emancipation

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e·man·ci·pa·tion

(ē-man'si-pā'shŭn),
In embryology, delimitation of a specific area in an organ-forming field, giving definite shape and limits to the organ primordium.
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Du Bois, who first questioned the Great White Emancipator history of slavery's end in the 1930s and attributed emancipation instead to what Du Bois called a "general strike" staged by the slaves.
Slaves used the disruptions of the war to subtract themselves entirely from the Confederacy by fleeing to Union military lines, by becoming the Union Army's logistical corps, and by eventually exerting so much pressure on the Lincoln Administration that the president was forced to issue an emancipation proclamation and throw open army recruitment to blacks.
Despite its title, Berlin's The Long Emancipation is the shorter path; it is simply the expanded text of the Nathan I.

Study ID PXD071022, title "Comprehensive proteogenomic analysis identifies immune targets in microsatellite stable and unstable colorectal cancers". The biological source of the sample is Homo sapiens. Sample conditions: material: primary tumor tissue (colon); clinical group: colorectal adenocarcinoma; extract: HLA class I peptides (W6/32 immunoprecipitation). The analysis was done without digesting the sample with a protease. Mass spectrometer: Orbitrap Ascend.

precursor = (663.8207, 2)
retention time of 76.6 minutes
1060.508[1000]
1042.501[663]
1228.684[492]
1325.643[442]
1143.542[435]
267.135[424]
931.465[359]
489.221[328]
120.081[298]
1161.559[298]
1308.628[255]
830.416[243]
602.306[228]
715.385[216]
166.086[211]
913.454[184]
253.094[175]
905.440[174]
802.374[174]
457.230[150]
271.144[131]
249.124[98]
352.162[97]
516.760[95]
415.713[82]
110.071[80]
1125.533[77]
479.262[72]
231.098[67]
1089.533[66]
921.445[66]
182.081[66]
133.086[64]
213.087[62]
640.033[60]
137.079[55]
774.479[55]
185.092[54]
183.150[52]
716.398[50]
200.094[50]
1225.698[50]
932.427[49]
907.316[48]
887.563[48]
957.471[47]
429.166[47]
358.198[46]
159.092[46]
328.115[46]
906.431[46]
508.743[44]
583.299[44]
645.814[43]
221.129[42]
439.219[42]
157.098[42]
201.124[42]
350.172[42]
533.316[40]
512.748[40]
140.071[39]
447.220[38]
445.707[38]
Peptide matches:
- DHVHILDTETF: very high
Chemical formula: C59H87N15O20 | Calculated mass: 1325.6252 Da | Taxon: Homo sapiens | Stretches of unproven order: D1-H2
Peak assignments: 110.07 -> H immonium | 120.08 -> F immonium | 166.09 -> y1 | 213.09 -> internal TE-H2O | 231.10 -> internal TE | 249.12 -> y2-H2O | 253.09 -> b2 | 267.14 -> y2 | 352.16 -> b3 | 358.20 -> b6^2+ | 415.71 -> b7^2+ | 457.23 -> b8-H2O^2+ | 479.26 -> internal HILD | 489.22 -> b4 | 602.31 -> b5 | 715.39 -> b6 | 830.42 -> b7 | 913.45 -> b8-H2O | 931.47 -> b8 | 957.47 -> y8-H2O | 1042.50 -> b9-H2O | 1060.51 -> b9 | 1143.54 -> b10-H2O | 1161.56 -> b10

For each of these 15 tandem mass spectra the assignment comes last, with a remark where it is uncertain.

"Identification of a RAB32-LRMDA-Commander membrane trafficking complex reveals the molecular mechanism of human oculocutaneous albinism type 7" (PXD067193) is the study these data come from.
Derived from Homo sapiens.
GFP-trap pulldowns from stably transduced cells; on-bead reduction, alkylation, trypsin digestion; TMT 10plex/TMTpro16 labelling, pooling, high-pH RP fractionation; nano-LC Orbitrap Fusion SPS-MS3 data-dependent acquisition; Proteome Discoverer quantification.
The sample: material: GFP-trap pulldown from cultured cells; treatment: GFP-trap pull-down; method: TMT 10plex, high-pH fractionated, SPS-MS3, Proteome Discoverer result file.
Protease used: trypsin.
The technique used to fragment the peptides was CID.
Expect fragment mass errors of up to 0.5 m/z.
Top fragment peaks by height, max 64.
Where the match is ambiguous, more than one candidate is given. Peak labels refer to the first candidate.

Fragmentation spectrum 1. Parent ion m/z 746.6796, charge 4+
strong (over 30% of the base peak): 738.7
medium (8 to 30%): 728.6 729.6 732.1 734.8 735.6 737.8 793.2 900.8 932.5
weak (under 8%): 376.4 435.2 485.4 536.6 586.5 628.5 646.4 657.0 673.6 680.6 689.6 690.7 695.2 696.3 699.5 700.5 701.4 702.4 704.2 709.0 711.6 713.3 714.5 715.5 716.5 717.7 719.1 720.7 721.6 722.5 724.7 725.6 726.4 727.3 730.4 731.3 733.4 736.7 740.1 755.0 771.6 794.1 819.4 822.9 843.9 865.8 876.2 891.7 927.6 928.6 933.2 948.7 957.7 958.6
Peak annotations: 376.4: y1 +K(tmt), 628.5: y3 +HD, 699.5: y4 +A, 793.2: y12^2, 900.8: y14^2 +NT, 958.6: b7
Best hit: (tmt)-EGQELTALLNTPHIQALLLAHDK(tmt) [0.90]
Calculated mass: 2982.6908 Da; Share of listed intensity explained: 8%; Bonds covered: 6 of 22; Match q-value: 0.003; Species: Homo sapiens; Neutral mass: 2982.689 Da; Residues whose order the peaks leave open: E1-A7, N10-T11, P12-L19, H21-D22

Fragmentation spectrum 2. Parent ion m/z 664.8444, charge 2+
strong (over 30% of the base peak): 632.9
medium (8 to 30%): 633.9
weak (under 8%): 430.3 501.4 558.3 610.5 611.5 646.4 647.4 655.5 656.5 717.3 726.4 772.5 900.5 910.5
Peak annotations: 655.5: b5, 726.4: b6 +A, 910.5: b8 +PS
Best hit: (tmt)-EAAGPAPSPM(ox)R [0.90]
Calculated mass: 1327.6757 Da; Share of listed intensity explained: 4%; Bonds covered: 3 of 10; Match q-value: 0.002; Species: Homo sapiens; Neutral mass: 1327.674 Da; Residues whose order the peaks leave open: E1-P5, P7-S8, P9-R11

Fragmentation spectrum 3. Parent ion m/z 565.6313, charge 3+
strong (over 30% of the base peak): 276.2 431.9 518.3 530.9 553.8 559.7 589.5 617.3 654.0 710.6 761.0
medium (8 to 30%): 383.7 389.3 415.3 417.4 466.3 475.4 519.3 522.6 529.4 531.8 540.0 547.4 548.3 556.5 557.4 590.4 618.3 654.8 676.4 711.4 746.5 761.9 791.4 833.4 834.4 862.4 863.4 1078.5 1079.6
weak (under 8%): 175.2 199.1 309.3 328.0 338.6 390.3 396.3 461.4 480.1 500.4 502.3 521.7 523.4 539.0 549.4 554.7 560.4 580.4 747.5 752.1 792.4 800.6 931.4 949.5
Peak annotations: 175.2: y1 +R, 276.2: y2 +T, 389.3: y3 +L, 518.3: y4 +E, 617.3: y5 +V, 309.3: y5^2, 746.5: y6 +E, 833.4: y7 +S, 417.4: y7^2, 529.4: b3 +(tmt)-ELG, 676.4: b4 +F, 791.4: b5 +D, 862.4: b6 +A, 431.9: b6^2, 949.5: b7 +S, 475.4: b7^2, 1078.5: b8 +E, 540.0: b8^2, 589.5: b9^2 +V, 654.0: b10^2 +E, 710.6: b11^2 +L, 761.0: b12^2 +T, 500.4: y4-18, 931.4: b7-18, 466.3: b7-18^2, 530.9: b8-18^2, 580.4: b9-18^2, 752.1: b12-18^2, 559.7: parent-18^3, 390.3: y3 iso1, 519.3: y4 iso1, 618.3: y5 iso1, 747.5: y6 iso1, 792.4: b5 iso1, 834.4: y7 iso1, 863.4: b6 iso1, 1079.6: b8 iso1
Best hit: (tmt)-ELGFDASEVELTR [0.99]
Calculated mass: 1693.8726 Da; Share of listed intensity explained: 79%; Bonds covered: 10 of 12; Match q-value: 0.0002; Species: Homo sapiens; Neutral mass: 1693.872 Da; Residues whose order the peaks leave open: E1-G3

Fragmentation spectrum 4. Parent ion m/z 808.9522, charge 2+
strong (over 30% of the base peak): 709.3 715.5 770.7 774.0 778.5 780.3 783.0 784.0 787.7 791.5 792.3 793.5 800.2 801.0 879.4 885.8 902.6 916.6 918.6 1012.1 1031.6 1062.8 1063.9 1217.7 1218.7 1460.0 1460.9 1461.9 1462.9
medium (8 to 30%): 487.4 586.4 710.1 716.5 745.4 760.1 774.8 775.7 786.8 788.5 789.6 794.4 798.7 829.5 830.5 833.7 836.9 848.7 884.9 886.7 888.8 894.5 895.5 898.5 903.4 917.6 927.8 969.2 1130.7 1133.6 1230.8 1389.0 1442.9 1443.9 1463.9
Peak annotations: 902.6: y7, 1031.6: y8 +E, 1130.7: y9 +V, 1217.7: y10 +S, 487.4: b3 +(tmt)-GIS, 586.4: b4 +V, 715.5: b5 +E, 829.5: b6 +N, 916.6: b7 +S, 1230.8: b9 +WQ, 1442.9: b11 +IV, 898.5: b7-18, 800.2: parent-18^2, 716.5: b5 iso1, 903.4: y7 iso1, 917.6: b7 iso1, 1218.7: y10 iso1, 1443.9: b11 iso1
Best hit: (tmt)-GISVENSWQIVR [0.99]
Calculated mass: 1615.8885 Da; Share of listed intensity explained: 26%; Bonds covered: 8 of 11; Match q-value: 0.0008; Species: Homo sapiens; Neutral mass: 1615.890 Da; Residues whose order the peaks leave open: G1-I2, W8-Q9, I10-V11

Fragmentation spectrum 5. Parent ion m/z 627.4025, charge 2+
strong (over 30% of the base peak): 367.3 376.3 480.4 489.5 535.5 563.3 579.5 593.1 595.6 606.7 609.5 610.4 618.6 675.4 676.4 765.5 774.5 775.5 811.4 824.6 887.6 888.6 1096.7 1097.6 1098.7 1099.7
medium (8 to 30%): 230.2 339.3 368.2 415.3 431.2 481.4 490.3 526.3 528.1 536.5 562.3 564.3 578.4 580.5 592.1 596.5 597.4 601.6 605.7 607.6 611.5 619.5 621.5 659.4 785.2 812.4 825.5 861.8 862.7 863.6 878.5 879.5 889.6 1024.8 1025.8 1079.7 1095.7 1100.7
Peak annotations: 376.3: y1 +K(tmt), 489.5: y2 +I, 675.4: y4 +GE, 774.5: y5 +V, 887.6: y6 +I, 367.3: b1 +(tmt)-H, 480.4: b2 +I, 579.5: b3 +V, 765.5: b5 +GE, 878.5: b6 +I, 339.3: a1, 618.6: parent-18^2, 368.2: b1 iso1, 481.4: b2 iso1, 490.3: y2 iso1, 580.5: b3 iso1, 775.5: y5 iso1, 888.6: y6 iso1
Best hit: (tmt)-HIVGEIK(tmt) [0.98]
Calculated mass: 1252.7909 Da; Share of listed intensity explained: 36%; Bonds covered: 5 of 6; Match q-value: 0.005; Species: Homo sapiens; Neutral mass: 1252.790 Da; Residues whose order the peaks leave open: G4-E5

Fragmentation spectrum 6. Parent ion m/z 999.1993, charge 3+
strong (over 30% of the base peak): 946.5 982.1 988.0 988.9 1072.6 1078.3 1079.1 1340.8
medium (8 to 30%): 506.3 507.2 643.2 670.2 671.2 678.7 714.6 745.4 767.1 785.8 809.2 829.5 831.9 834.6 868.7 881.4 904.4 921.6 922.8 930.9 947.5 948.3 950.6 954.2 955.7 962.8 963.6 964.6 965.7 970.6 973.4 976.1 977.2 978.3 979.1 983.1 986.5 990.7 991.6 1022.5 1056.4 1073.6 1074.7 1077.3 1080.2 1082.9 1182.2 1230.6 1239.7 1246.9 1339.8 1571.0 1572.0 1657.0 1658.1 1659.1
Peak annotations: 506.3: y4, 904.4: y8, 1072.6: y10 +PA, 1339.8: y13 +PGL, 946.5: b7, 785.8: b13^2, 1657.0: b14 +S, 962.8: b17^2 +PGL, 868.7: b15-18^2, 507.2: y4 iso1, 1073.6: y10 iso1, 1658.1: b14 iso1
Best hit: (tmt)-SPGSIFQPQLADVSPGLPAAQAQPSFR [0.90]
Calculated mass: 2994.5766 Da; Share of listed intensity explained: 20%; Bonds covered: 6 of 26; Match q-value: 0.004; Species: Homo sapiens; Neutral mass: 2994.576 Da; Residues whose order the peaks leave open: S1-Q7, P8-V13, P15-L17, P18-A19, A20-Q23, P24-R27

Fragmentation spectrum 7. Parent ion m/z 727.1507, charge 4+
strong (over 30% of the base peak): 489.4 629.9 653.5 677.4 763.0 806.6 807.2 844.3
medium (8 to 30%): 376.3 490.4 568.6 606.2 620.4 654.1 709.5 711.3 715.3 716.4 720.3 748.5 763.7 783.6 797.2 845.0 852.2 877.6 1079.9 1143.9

And he cites writers as various as David Walker, Frederick Douglass, Marcus Garvey, and Barack Obama, to suggest that white pathologies "intent on animalization" (which outlived slavery) sowed doubts in the minds of many African Americans about their place in white society, long after emancipation (p.
Likewise, when African Americans like Douglass toured Britain after West Indian emancipation, they "found new self-esteem and acceptance as full humans" in a seemingly less prejudiced society (p.
African American abolitionists and their allies were significantly aided by British emancipation, but American emancipation still required war.
According to Laclau, the classical notion of emancipation implies not only a logical incompatibility but also a real undecidability.
And since emancipation in its classical notion envisions some kind of universal human essence to be liberated and therefore is strictly linked to the destiny of the universal, it has to be also deconstructed.
The last emancipations on record in Duval County were initiated by Isaiah D.
Within thirty days of emancipation all freedmen were required to permanently emigrate from Florida.